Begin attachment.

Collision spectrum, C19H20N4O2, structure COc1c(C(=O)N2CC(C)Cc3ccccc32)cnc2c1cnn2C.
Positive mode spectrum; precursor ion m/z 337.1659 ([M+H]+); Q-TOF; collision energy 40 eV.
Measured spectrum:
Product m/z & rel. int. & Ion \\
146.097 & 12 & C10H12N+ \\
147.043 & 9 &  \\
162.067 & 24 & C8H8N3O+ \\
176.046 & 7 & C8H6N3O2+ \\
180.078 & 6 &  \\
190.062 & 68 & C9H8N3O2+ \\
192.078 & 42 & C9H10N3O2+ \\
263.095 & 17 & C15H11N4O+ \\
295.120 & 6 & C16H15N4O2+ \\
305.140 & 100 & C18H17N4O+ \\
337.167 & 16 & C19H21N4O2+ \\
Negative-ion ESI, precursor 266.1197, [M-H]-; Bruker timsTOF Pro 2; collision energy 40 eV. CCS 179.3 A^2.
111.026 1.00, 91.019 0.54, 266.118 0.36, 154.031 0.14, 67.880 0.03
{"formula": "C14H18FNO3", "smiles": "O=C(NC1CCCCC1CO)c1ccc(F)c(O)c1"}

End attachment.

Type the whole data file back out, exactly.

Collision spectrum, C19H20N4O2, structure COc1c(C(=O)N2CC(C)Cc3ccccc32)cnc2c1cnn2C.
Positive mode spectrum; precursor ion m/z 337.1659 ([M+H]+); Q-TOF; collision energy 40 eV.
Measured spectrum:
Product m/z & rel. int. & Ion \\
146.097 & 12 & C10H12N+ \\
147.043 & 9 &  \\
162.067 & 24 & C8H8N3O+ \\
176.046 & 7 & C8H6N3O2+ \\
180.078 & 6 &  \\
190.062 & 68 & C9H8N3O2+ \\
192.078 & 42 & C9H10N3O2+ \\
263.095 & 17 & C15H11N4O+ \\
295.120 & 6 & C16H15N4O2+ \\
305.140 & 100 & C18H17N4O+ \\
337.167 & 16 & C19H21N4O2+ \\
Negative-ion ESI, precursor 266.1197, [M-H]-; Bruker timsTOF Pro 2; collision energy 40 eV. CCS 179.3 A^2.
111.026 1.00, 91.019 0.54, 266.118 0.36, 154.031 0.14, 67.880 0.03
{"formula": "C14H18FNO3", "smiles": "O=C(NC1CCCCC1CO)c1ccc(F)c(O)c1"}